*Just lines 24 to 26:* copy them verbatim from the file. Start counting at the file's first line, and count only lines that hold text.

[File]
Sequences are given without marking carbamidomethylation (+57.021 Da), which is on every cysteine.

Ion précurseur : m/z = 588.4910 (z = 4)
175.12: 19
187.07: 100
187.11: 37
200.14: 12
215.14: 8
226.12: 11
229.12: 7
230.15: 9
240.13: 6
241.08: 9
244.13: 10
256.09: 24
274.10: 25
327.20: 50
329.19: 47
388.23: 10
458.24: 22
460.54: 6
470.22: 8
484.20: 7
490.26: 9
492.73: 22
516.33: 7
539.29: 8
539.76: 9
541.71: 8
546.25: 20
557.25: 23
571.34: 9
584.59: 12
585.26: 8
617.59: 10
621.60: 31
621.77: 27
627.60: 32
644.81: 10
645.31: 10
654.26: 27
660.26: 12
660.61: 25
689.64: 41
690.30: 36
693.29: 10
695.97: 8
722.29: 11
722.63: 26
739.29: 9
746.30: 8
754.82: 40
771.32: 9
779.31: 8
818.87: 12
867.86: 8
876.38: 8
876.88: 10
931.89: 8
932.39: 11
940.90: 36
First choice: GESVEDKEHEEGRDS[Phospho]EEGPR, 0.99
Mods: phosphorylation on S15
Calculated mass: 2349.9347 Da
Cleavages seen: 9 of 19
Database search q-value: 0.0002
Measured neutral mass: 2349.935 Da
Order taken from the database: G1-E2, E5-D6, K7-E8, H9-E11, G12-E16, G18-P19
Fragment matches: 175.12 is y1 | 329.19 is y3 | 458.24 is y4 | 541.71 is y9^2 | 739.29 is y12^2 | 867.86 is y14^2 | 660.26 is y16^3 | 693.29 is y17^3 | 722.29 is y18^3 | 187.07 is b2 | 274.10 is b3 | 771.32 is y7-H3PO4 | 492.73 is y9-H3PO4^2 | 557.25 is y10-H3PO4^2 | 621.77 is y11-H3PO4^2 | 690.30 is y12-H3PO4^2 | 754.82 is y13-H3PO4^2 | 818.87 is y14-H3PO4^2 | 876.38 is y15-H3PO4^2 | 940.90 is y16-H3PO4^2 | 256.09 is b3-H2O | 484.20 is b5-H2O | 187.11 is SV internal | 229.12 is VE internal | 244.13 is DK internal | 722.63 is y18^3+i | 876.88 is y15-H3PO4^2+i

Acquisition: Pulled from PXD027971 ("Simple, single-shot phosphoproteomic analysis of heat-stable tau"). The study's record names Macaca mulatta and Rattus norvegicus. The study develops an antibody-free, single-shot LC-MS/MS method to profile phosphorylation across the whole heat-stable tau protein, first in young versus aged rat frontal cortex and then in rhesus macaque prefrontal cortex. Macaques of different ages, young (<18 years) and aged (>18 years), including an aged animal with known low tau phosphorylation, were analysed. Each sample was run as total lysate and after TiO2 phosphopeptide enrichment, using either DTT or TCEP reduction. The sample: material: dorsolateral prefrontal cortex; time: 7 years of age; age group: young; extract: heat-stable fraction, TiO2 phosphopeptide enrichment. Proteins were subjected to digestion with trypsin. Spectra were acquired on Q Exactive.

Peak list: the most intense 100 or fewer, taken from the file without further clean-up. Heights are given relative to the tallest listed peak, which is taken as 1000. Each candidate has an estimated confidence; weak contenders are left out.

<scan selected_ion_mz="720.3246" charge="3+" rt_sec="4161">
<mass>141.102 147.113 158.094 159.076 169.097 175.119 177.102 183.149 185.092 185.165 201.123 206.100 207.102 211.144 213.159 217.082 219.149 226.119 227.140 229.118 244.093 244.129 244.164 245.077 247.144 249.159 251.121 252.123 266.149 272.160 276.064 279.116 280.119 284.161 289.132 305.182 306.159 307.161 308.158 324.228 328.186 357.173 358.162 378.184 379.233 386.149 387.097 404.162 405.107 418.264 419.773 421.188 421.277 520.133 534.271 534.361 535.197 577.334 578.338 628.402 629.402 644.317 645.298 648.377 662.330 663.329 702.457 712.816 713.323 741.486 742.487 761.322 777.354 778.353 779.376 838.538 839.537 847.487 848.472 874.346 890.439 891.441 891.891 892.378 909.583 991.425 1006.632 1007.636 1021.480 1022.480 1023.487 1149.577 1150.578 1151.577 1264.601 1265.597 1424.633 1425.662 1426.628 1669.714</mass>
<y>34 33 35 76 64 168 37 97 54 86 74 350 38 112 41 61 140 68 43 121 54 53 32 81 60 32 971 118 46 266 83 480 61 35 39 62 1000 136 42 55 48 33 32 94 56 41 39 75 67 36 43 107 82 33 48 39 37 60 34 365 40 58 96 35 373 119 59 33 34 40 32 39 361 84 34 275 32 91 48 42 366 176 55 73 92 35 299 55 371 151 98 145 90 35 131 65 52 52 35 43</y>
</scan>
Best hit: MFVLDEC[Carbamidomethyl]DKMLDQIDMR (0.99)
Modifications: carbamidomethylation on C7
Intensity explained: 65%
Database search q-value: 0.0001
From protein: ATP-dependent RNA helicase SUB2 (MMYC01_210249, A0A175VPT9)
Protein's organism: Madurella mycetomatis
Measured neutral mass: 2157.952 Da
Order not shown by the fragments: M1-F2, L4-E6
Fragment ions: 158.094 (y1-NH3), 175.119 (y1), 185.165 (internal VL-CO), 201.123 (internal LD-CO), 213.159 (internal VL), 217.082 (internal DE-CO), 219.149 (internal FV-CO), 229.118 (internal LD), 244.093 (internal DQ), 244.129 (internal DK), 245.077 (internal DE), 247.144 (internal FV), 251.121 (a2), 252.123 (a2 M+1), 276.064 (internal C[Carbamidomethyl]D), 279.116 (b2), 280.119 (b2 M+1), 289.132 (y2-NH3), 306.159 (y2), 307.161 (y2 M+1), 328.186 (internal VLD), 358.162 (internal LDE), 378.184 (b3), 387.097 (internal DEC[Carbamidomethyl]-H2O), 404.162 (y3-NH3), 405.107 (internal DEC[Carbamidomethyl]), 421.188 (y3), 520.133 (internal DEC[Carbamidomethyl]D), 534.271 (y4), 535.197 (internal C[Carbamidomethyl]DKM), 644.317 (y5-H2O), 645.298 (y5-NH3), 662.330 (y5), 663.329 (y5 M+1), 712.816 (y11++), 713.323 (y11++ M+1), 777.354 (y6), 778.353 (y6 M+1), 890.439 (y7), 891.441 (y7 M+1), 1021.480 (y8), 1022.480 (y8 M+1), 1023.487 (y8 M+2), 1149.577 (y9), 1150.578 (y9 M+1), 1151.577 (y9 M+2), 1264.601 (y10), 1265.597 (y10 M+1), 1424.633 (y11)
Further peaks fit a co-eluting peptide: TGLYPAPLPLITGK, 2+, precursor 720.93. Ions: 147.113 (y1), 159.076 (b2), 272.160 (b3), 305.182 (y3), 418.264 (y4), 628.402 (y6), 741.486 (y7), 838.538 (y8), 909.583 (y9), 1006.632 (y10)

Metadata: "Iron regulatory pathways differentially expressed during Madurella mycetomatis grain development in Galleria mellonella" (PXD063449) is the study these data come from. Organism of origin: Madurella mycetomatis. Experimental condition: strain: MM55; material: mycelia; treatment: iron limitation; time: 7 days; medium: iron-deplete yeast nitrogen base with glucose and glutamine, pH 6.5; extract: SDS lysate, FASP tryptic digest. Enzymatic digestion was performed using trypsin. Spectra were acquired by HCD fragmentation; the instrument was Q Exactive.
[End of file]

492.73: 22
516.33: 7
539.29: 8